Immunizations and medicine
Once the destination and timing are set, research your destination with respect to medical immunization and travel requirements. Certain yellow fever-prone areas, including South America and sub-Saharan Africa, require travellers to carry their yellow immunization card with them. Frequently, malaria-prevention medicine is also recommended for the same areas.
Photocopy your medical prescriptions and pack medications together in clearly labelled bottles. Travelling with Ziploc bags full of unlabelled and mixed medication, so tempting when packing in a rush, can result in confiscation, uncomfortable questioning in windowless rooms, or imprisonment. In Malaysia and Singapore, airports are full of signs providing explicit warnings relating to illicit drugs (or drugs suspected of being illicit). And as countries such as these practise capital punishment, come prepared with small amounts of clearly labelled and document-supported medication.

Documentation and emergency contents
In addition to obtaining required visas, taking digital photos of all trip documentation — such as itineraries and booking confirmations — ensure that someone is aware of your travel plans. In truly unstable or dangerous environments, arrange phone check-ins with this person at the same time each day. This guarantees that — in the event of a debilitating health or security problem — tracking, recovery or investigation can start within 24 hours of the incident. It also helps embassy or police staff establish a timeline.

Take photos of the valuable items you put in the hotel safe before you lock it.  (Photo: © Berlinfoto |

Take photos of the valuable items you put in the hotel safe before you lock it. (Photo: © Berlinfoto |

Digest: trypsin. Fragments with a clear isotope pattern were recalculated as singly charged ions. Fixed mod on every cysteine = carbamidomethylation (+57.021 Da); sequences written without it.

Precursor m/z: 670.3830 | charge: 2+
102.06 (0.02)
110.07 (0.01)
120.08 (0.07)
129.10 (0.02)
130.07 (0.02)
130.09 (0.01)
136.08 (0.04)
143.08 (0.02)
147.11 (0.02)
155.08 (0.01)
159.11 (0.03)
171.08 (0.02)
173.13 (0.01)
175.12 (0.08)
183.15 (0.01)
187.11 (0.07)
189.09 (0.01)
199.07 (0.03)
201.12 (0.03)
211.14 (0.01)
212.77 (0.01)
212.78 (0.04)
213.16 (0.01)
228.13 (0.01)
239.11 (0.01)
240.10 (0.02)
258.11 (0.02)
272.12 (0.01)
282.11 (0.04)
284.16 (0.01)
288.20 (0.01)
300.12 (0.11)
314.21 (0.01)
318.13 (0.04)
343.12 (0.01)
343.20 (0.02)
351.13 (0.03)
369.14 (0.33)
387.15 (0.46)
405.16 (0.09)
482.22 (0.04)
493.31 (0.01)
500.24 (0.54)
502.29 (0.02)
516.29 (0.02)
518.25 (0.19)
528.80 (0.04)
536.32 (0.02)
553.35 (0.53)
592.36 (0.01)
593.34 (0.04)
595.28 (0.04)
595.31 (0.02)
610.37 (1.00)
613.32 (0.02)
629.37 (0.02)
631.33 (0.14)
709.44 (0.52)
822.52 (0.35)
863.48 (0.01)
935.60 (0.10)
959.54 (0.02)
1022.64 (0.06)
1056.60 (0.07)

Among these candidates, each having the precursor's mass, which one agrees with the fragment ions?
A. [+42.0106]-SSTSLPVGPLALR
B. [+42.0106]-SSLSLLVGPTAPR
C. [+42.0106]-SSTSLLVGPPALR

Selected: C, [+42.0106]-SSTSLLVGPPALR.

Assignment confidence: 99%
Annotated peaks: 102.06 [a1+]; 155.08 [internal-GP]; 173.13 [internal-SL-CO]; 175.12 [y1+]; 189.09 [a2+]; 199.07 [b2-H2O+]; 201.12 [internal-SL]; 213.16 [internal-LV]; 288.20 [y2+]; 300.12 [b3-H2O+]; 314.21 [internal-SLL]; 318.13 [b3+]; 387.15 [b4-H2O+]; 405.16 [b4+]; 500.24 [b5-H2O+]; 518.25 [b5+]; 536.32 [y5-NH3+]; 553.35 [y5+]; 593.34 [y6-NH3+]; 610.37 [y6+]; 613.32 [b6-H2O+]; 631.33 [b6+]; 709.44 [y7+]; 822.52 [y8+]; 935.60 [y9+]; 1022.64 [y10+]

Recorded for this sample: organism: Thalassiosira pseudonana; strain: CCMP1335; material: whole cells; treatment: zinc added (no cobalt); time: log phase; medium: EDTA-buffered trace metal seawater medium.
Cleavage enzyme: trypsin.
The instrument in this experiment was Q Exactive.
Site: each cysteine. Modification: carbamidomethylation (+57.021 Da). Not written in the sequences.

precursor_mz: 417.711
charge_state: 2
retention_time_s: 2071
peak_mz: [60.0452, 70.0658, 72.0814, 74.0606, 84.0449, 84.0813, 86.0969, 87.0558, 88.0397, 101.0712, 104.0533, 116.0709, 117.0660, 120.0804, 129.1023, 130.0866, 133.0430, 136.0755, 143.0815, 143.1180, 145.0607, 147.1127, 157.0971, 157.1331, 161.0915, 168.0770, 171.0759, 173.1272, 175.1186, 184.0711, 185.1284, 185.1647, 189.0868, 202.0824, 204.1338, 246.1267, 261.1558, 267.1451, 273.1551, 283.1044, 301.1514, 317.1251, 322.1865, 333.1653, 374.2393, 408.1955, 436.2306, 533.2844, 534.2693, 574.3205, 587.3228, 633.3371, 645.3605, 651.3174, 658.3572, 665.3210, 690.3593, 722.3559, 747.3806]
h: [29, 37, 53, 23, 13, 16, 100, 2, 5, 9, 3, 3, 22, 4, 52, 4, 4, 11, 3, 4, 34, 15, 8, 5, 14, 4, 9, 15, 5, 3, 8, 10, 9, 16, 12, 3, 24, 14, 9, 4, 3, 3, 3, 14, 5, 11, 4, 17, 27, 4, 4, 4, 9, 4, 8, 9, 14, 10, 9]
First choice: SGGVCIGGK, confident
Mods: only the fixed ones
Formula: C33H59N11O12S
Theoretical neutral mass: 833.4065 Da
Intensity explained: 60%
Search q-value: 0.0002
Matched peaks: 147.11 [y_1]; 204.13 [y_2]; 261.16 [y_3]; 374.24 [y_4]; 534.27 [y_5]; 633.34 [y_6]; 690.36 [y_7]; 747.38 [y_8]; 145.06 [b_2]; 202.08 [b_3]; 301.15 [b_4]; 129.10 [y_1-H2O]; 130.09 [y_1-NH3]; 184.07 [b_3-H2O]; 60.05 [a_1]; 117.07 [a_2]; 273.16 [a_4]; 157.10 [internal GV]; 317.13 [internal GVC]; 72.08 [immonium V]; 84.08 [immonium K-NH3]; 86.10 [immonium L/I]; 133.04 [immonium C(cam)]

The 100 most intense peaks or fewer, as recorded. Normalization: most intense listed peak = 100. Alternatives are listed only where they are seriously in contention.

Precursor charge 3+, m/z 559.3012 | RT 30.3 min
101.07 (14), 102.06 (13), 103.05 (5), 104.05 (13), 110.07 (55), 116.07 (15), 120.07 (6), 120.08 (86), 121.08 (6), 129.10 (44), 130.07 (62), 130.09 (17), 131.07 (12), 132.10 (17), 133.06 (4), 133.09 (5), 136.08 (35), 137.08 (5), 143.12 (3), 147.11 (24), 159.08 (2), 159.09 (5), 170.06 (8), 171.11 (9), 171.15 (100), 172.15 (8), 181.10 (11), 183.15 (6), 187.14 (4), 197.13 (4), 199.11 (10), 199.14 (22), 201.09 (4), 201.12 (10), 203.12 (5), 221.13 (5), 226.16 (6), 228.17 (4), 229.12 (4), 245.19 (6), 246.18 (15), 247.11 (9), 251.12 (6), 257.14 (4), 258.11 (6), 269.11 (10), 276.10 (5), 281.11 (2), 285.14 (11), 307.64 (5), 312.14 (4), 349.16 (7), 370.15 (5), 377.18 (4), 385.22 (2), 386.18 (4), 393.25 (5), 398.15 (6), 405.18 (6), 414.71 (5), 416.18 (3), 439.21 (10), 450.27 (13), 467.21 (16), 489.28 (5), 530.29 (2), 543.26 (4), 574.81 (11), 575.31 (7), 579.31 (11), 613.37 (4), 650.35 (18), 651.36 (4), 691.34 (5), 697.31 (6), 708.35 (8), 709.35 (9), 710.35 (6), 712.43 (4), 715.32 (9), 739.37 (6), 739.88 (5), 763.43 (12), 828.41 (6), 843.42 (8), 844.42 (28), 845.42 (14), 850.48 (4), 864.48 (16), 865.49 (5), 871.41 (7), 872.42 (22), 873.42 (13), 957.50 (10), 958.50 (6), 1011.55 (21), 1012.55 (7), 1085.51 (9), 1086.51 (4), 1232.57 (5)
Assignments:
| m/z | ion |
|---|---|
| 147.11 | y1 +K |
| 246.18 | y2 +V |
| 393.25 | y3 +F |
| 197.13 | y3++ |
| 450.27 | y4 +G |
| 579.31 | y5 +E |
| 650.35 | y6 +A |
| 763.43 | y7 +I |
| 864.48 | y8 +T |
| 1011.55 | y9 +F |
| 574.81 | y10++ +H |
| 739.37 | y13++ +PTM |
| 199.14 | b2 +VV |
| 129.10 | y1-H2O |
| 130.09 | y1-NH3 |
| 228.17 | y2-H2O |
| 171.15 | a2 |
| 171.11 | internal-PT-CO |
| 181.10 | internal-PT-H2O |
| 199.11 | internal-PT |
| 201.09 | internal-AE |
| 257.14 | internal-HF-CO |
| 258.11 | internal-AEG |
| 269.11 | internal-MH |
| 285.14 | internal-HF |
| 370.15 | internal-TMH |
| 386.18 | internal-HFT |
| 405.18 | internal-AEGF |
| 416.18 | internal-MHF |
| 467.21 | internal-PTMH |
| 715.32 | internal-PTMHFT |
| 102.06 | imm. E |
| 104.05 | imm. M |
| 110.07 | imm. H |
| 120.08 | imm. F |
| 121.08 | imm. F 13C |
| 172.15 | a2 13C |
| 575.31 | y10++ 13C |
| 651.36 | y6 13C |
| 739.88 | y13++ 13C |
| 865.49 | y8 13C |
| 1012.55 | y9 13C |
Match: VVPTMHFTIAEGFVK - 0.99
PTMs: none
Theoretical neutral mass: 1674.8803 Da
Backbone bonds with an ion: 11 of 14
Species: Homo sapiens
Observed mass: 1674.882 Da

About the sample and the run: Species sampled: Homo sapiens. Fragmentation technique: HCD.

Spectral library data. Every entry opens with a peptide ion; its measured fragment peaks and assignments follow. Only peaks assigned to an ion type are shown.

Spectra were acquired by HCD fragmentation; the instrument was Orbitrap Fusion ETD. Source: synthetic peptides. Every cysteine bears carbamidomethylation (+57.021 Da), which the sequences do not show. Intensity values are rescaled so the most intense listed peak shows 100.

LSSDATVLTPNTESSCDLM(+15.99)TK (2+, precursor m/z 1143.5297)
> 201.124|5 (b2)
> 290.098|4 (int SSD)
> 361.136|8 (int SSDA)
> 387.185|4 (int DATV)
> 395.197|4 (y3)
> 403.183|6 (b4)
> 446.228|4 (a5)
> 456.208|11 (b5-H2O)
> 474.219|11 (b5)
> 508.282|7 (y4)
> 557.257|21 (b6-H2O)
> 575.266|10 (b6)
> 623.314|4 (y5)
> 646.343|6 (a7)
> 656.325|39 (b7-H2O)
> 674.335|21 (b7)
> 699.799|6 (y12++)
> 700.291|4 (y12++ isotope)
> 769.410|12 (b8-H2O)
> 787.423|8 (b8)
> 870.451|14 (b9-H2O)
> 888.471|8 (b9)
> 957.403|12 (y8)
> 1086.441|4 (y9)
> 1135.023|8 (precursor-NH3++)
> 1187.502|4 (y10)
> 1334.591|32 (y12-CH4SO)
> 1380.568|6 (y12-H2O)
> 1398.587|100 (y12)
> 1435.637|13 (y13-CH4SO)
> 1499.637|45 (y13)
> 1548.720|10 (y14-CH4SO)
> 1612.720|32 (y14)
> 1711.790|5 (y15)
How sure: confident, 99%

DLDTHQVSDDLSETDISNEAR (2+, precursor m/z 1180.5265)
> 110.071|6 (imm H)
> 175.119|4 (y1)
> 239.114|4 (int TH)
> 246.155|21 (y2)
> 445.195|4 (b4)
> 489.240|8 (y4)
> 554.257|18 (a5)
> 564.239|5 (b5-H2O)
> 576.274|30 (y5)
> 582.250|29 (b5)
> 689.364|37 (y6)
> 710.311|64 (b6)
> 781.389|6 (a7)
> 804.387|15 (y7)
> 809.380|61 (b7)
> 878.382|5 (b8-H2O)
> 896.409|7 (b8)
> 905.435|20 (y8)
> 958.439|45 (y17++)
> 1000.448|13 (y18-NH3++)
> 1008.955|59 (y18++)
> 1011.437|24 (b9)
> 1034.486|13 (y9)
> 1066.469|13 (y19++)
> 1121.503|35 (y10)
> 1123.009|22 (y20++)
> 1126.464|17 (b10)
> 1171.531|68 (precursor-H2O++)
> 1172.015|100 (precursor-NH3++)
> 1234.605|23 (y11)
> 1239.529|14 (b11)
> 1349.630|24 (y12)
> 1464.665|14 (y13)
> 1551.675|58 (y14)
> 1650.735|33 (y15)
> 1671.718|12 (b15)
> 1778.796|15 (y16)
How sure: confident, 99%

Research your airline
When booking airline travel, especially to an African or Asian destination, confirm that the airline is not on any banned lists. The European Commission tracks this information (, as do other countries and associations. An often-overlooked element is the layover destination. In terms of practicality, confirm if a visa is needed for your layover. Even if you don’t plan on leaving the airport, in many cases, a transit visa is required.
Some airlines also make unannounced stops in higher-risk areas, either to board additional passengers or to refuel. A friend was recently on an Ethiopian Airlines flight from Toronto to Harare, which was billed as having only one layover, but it stopped in Addis Ababa and then made a second landing in Rome without that information being pre-announced. Once boarded, travellers have no power to refuse to go to this destination, regardless of its safety or security situation.

While travelling
Are we there yet? The highest vulnerability point of a trip comes when you’re in transit. Airports, offices, hotels, tourist destinations, shopping areas and national parks all offer some form of security. It may be police, private security companies or the informal security offered by a crowd — after all, there is safety in numbers. When travelling between two points, people have a handful of options: public transportation, taxi, walking, a driver (usually for business travel), or unlicensed cab. Locals generally know the safest way to travel and many will provide this advice freely.
The onus still rests on the traveller to inquire about the best option; often front desk staff at reputable hotels will offer guidance. But as we’re in the middle of the Airbnb revolution (Airbnb is a global, independent person-to-person lodging rental company), accommodations are no longer always in recognized international hotels. But don’t let that stop you from walking into the local Hilton or Shangri-La lobby to ask for their advice on safe transit methods. Alternatively, ask your Airbnb host.